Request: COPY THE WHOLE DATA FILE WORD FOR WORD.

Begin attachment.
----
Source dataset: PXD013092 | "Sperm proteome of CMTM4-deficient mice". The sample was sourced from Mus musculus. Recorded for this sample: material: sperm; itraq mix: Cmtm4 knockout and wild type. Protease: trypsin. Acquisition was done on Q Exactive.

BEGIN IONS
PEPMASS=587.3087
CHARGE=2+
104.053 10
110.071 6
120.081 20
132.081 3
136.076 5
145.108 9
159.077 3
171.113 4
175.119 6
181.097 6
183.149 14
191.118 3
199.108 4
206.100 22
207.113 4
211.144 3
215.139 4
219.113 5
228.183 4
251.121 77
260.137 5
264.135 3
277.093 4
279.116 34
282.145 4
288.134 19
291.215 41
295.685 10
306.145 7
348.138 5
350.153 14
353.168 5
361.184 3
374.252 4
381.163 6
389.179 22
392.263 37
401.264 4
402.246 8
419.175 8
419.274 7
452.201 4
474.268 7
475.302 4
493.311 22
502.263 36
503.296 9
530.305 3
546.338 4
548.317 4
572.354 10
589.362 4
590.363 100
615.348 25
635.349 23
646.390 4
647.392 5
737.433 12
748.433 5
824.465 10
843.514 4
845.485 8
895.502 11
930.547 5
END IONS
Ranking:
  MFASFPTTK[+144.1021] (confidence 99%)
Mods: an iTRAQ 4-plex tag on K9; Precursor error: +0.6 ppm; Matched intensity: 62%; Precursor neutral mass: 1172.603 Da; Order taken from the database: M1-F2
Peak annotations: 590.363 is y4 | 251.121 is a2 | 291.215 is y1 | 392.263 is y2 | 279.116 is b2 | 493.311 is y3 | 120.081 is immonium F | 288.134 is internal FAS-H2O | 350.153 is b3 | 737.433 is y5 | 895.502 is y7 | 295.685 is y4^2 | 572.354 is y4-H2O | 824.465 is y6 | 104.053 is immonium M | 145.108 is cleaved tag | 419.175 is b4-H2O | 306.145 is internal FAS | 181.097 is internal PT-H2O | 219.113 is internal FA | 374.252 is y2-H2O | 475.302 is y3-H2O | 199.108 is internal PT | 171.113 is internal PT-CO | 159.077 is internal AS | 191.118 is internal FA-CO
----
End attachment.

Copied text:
Source dataset: PXD013092 | "Sperm proteome of CMTM4-deficient mice". The sample was sourced from Mus musculus. Recorded for this sample: material: sperm; itraq mix: Cmtm4 knockout and wild type. Protease: trypsin. Acquisition was done on Q Exactive.

BEGIN IONS
PEPMASS=587.3087
CHARGE=2+
104.053 10
110.071 6
120.081 20
132.081 3
136.076 5
145.108 9
159.077 3
171.113 4
175.119 6
181.097 6
183.149 14
191.118 3
199.108 4
206.100 22
207.113 4
211.144 3
215.139 4
219.113 5
228.183 4
251.121 77
260.137 5
264.135 3
277.093 4
279.116 34
282.145 4
288.134 19
291.215 41
295.685 10
306.145 7
348.138 5
350.153 14
353.168 5
361.184 3
374.252 4
381.163 6
389.179 22
392.263 37
401.264 4
402.246 8
419.175 8
419.274 7
452.201 4
474.268 7
475.302 4
493.311 22
502.263 36
503.296 9
530.305 3
546.338 4
548.317 4
572.354 10
589.362 4
590.363 100
615.348 25
635.349 23
646.390 4
647.392 5
737.433 12
748.433 5
824.465 10
843.514 4
845.485 8
895.502 11
930.547 5
END IONS
Ranking:
  MFASFPTTK[+144.1021] (confidence 99%)
Mods: an iTRAQ 4-plex tag on K9; Precursor error: +0.6 ppm; Matched intensity: 62%; Precursor neutral mass: 1172.603 Da; Order taken from the database: M1-F2
Peak annotations: 590.363 is y4 | 251.121 is a2 | 291.215 is y1 | 392.263 is y2 | 279.116 is b2 | 493.311 is y3 | 120.081 is immonium F | 288.134 is internal FAS-H2O | 350.153 is b3 | 737.433 is y5 | 895.502 is y7 | 295.685 is y4^2 | 572.354 is y4-H2O | 824.465 is y6 | 104.053 is immonium M | 145.108 is cleaved tag | 419.175 is b4-H2O | 306.145 is internal FAS | 181.097 is internal PT-H2O | 219.113 is internal FA | 374.252 is y2-H2O | 475.302 is y3-H2O | 199.108 is internal PT | 171.113 is internal PT-CO | 159.077 is internal AS | 191.118 is internal FA-CO